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Righting Canada’s Wrongs: Italian Canadian Internment in the Second World War

By Pamela Hickman and Jean Smith Cavalluzzo

Review By Stephen Fielding

November 4, 2013

BC Studies no. 182 Summer 2014  | p. 234-235

This book is part of the Canadian Government’s “Community Historical Recognition Program” (CHRP), a five-year effort to revisit uncomfortable moments in its past. It re-examines the experiences of so-called Italian enemy aliens during the Second World War. The authors draw from a broad range of primary sources. Their use of images is so extensive and orderly that the reader can follow the story apart from the written narrative. There also is an interactive website with personal interviews and video footage, ideal for the grades 8 through 12 readership.

Chapters 1 and 2 tell the Italian migrant story by weaving together conditions in turn-of-the-century Italy, oceanic voyages, resettlement, early community life in Canada, and surviving connections between Canada and the Italian peninsula. At each stage, Italian arrivals were targets of exploitation — from their padroni farm “masters” in Italy to padroni employment brokers in Canada. They were second-class citizens in Canada’s social “northern exposure” that preferred arrivals from northern and western Europe. The country’s Italian population — some 100,000 in 1930 — found respite from cultural dislocation and hard labour in the “four f’s” of family, faith, food, and festivals. Chapter 3 charts the rise of fascism during the 1930s, showing how Mussolini’s 1935 invasion of Ethiopia, and the public backlash that followed, prompted most Italian Canadians to abandon ties with Il Duce and a sizeable minority of 3,000 to maintain their fealty (48).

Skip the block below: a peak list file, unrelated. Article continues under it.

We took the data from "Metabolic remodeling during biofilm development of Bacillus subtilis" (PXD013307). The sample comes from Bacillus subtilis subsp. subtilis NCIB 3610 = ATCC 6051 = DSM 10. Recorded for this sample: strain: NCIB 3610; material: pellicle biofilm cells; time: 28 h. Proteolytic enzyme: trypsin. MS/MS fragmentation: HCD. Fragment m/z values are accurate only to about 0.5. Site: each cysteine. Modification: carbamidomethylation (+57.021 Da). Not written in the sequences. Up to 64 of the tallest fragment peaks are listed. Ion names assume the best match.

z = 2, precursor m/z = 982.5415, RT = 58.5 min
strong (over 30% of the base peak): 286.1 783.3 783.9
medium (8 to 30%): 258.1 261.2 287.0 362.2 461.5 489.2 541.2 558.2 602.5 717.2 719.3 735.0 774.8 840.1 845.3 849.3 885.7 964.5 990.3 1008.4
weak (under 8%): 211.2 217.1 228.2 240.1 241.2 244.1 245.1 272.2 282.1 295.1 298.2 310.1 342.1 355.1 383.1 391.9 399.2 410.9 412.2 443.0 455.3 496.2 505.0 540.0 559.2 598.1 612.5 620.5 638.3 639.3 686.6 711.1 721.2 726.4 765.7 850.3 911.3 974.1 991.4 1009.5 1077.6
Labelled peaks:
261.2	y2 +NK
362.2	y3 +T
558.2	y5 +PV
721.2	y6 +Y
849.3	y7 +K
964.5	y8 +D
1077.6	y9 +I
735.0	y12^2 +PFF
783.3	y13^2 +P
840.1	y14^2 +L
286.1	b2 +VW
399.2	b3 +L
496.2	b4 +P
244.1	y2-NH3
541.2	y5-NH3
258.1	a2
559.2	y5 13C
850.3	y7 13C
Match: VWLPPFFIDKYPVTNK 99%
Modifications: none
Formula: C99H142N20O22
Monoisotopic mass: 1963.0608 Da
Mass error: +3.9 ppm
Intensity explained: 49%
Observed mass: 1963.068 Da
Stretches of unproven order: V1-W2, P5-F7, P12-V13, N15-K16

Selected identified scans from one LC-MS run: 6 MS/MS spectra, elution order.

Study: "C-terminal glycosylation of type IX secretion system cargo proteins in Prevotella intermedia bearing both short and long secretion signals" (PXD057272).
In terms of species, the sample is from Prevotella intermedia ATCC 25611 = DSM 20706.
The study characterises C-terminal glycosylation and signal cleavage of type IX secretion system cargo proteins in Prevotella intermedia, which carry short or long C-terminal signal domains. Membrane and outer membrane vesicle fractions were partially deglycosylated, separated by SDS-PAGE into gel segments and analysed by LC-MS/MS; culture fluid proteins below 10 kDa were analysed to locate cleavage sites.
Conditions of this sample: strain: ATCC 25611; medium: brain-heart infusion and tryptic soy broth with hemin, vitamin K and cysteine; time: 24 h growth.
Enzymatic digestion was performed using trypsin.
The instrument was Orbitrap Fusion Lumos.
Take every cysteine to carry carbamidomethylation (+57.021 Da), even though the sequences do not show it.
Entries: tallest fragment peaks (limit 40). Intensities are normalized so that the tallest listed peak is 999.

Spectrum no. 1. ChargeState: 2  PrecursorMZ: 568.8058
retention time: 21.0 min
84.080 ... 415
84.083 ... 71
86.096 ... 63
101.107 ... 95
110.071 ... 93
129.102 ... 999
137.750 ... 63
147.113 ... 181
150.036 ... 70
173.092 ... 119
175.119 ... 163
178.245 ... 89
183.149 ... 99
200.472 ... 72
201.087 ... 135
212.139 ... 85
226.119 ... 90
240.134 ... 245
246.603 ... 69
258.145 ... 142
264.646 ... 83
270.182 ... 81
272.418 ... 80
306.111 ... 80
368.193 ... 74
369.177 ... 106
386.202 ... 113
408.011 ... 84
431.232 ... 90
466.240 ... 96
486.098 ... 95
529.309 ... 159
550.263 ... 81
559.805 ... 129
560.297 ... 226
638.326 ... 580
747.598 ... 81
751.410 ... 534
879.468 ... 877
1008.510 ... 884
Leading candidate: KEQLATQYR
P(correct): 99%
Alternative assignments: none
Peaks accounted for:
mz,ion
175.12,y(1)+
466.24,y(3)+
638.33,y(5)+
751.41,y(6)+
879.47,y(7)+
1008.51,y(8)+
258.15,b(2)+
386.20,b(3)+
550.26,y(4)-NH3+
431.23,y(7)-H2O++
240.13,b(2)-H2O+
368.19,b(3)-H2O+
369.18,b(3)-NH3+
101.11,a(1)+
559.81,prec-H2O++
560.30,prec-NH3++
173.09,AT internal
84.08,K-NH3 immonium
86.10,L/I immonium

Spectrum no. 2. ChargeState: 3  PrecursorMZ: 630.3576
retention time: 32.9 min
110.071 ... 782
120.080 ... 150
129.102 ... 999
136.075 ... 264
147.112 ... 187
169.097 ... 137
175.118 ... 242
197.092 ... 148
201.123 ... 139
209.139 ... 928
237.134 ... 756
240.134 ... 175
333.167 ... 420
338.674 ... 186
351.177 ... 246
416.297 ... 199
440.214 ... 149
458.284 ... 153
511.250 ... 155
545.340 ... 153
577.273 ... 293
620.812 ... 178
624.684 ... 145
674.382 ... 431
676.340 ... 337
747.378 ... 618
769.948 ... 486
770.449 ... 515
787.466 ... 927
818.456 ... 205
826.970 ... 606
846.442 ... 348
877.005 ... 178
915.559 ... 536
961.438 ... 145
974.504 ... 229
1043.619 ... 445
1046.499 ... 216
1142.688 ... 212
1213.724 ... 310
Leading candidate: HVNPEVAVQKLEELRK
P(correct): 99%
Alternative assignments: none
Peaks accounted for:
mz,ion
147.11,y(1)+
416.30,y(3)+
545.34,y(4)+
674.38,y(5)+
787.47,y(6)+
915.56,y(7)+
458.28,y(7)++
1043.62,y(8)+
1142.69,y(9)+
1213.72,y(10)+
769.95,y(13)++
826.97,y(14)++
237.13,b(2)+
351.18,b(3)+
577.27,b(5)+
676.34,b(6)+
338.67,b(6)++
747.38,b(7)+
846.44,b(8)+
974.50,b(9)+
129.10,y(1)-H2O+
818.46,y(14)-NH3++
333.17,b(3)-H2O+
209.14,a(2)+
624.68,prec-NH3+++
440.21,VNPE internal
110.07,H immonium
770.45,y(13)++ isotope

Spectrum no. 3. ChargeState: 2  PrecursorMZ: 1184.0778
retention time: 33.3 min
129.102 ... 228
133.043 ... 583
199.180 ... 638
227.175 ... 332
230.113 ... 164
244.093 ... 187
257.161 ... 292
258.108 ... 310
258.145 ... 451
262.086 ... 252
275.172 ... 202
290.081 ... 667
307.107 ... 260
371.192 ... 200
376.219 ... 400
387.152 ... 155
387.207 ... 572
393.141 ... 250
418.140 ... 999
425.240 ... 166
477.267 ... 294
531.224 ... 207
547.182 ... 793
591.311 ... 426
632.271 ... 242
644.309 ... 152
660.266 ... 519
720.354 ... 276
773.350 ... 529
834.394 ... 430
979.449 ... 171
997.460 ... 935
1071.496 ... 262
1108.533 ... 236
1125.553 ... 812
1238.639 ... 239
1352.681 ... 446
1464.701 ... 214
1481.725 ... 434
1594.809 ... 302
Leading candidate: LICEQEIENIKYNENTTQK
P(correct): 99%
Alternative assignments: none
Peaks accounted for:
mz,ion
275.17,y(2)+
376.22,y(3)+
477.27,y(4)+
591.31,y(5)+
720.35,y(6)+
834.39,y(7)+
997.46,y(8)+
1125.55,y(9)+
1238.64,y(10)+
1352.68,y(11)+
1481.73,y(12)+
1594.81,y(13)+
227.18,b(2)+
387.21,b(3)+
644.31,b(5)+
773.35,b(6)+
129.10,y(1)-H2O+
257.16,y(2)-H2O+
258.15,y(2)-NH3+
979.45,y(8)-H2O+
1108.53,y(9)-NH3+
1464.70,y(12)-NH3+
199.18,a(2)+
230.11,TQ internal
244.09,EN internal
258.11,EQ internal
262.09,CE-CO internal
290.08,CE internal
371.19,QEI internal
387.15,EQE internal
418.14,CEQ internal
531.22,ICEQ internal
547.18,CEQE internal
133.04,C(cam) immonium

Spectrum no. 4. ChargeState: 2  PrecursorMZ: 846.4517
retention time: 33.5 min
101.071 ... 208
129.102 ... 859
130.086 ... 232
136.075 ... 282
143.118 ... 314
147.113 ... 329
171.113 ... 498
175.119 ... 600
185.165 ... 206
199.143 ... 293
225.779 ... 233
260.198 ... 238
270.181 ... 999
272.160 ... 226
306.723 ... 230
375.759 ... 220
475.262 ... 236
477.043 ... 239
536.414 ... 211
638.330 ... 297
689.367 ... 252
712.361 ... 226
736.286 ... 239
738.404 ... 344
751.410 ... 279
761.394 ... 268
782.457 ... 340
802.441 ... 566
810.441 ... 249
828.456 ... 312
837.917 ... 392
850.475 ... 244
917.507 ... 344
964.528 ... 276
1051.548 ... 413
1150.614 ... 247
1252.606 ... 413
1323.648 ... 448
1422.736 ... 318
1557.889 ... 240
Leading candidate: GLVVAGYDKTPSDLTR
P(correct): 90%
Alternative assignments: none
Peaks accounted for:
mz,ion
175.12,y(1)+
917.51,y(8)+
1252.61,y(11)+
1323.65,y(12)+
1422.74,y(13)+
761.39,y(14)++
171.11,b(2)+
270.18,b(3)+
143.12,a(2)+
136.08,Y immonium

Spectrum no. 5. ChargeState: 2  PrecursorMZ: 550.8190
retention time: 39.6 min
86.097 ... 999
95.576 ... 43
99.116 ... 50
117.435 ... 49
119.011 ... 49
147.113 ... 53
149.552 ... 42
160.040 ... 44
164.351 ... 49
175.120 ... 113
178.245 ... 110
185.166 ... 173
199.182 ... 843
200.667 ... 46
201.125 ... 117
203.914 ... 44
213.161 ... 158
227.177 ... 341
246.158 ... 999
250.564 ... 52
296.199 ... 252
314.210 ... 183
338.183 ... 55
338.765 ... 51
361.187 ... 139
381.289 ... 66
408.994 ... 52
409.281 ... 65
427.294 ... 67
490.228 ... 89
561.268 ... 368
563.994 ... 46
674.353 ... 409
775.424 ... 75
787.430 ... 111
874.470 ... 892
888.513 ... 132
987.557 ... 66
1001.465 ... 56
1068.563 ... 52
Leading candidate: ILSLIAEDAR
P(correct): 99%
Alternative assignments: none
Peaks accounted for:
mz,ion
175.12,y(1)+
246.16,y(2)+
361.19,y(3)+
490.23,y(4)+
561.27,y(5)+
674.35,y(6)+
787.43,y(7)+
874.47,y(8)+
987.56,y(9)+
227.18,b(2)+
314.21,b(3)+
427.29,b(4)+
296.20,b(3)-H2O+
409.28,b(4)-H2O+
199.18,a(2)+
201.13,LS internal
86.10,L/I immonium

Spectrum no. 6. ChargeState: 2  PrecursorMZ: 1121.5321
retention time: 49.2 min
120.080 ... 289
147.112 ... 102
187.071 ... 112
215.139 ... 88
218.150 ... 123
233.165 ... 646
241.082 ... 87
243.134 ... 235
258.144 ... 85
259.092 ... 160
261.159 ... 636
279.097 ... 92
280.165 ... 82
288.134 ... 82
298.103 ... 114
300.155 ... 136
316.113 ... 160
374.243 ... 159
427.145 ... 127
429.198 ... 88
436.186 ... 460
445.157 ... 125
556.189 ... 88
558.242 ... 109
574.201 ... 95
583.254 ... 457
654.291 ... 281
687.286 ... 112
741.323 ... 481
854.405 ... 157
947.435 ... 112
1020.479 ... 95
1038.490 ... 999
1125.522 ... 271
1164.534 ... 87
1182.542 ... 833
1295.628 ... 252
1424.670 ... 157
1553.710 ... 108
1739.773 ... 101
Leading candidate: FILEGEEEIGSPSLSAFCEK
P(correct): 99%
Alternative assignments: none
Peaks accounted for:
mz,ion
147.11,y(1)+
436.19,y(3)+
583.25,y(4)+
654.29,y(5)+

Chapter 4 paints Italian Canadians as loyal wartime subjects. We find them buying Victory Bonds, planting victory gardens, enlisting for Canadian military service, and making public pledges of allegiance to the Crown. It is a powerful juxtaposition to what follows in Chapters 5 and 6, where Italy joins Nazi Germany against Canada and its Allies. The RCMP rounds up some 600 Italian Canadians and sends them to camps in Alberta, Ontario, and New Brunswick. None are formally charged. Moving images, oral testimonies, and letter excerpts capture the raids and dislocation that followed. In a powerful example, a man is led away in handcuffs while (his?) children run behind. At times, the authors suggest these were concentration, rather than internment, camps by emphasizing the shooting targets on prisoners’ backs and the ubiquitous barbed wire. Elsewhere we find a more nuanced picture, with men firing the kitchen staff and replacing them with Italian cooks (77), or with the internee whose pasta company supplied the camps while he himself was under watch (89). Chapters 7 and 8 show the financial and emotional strain placed on prisoners’ families, and Chapter 9 is a fascinating walk through the process of historical redress and its multiple iterations.

I have a few qualms. A promotional farming pamphlet, reproduced here, asserts that “many were attracted” by the offer (21). In reality, the number of Italian agricultural migrants was scant. Kananaskis is in Alberta, not British Columbia (68). And a picture of Toronto’s Little Italy from the 1970s illustrates a section about the 1930s (37). More troubling is the authors’ use of “racism” to explain the mistreatment of Italian Canadians. The term also features in the official press release (“how prejudice and racism set the stage for interment”). It implies that Canadian society understood there to be an Italian race in the 1940s and that Italians were not considered white. I am aware of no academic work that takes either position for this period. Italian Canadians were certainly victims of discrimination and prejudice, but “racism” seems misguided. The book and series title, Righting Canada’s Wrongs, is similarly problematic. The notion of righting something is awkward. We can’t fix the past, but it is possible to visit and address it in a sensitive manner. The book accomplishes this feat wonderfully; the title should better reflect this.

Righting Canada’s Wrongs: Italian Canadian Internment in the Second World War
By Pamela Hickman and Jean Smith Cavalluzzo 
Toronto: James Lorimer & Company, 2012. 111 pp. $34.95 cloth.